A Washington, DC, Tradition Since 1873
Beginning in 1934 and on into the 1950s, it pioneered the use of sports as a marketing vehicle for beer. Heurich Brewing fielded baseball and basketball teams that played in the mid- Atlantic industrial leagues, earning over 20 trophies. Such was the emphasis placed on these sports teams, that the Heurich Brewers baseball team took the Industrial League title in 16 out of 20 years. During the 1950s, Heurich Brewing also sponsored Washington, DC's, professional baseball team, the Washington Senators.

Heurich actively ran his brewery until his death in 1945 at the age of 102. Renowned as the world's oldest brewer, and patriarch of the American brewing industry and of the Washington business community, Heurich earned a reputation for quality beer and business leadership during his 88 years in the brewing trade in Europe and America.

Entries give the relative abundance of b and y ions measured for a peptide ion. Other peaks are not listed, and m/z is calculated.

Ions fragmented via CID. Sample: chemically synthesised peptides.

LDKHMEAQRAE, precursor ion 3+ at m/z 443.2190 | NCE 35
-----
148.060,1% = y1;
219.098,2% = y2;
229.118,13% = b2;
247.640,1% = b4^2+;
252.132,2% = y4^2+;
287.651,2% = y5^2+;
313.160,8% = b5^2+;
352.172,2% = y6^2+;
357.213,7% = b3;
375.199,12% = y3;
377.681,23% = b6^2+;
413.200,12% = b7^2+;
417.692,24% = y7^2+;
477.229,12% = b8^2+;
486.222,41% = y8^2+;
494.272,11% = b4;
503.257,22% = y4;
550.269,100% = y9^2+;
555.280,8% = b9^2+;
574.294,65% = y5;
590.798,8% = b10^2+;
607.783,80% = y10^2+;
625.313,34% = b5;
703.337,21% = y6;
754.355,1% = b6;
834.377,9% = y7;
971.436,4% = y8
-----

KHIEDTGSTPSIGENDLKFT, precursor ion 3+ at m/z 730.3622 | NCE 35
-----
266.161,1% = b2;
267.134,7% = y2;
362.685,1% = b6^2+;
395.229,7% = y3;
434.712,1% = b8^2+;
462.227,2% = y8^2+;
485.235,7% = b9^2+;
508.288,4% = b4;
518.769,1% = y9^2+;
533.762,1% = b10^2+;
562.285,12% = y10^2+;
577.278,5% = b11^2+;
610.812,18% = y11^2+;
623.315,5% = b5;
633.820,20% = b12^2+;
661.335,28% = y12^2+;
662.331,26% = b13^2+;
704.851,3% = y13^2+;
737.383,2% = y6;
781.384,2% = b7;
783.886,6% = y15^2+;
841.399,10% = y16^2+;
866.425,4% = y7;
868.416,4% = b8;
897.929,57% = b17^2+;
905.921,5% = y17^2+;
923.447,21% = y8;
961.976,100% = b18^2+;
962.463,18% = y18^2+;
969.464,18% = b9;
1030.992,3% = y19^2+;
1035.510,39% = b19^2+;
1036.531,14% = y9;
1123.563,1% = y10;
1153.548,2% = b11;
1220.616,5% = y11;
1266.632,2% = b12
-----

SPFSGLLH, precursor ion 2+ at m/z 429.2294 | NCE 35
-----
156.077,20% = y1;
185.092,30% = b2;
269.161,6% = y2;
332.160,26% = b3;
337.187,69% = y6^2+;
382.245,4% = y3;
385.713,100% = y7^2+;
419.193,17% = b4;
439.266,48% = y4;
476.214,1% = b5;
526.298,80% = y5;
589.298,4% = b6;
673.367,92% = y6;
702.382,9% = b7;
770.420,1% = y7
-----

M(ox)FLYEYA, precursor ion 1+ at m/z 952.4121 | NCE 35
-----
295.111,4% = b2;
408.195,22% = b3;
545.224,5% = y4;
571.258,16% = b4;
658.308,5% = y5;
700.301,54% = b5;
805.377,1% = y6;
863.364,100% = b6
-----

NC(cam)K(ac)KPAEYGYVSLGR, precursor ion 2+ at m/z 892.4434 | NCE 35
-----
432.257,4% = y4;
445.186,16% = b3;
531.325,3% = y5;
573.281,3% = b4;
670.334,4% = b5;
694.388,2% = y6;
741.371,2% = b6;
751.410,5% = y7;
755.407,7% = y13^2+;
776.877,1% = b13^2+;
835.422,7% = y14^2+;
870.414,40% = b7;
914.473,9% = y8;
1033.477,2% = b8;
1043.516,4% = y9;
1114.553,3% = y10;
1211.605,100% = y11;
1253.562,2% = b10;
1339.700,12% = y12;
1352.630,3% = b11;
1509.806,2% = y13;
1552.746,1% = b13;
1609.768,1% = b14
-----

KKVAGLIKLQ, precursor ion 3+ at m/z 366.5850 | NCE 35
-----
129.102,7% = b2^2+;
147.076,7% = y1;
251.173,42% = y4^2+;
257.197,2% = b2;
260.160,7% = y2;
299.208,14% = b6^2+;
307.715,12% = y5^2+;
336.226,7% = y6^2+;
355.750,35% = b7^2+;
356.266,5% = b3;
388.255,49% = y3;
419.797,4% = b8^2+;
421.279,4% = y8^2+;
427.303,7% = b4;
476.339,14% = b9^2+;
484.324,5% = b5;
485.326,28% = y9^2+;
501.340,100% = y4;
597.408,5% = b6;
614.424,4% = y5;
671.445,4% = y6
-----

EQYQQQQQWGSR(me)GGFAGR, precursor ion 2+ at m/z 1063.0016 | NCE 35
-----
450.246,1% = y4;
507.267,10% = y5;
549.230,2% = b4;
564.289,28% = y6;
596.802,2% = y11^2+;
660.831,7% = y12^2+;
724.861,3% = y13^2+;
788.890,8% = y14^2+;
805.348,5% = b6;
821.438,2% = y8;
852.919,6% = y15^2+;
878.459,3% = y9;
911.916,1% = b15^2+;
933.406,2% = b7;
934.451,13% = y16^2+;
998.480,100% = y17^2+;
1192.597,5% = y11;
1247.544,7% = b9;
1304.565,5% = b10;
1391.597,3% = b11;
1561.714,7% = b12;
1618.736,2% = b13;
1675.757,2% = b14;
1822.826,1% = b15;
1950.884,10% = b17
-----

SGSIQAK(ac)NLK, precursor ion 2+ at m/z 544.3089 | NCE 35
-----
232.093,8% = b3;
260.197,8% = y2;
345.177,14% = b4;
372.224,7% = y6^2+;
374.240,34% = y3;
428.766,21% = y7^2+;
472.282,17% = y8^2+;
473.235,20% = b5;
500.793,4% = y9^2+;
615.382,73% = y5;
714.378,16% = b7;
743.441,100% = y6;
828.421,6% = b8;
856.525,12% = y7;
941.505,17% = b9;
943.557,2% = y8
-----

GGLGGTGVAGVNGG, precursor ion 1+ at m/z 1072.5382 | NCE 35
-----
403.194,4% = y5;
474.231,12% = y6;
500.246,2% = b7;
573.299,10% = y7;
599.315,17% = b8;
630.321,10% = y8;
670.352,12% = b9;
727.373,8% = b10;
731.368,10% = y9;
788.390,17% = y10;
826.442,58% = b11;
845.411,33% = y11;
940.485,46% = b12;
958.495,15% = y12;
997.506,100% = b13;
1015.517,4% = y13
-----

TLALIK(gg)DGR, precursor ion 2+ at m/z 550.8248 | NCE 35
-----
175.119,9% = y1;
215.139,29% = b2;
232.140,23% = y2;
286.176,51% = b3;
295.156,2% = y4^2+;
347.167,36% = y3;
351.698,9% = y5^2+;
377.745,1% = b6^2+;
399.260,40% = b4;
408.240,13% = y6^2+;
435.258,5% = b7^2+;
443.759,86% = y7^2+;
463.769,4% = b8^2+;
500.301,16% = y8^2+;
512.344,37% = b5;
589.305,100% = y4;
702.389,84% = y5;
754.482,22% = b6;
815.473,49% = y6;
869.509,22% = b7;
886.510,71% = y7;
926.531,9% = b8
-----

Upon the elder Heurich's death in 1945, his son succeeded him as president. Christian Heurich, Jr., operated the brewery until industry consolidation and competition led him to cease brewing operations in January 1956. In 1961-62, the buildings were razed to make way for the John F. Kennedy Center for the Performing Arts and for the approaches to the Theodore Roosevelt Bridge to Virginia. Heurich, Jr., and his two sisters donated a portion of the brewery land to the Kennedy Center in memory of their parents, and established the Christian Heurich Family as one of the Founders of the national cultural center.


Coming full circle, Heurich, Jr.'s, son, Gary F. Heurich, represents the third generation of his family to be actively engaged in the brewing industry, and, continuing another Heurich family tradition, he is one of the pioneers of the renaissance in American craft brewing. He began selling his first beer in Washington, DC, in 1986 at a time when there were only 36 craft brewers in the United States. By the end of the 20th Century, there were over 1,300, and for the first time in our country's history, the United States had more breweries than any other country, including Germany.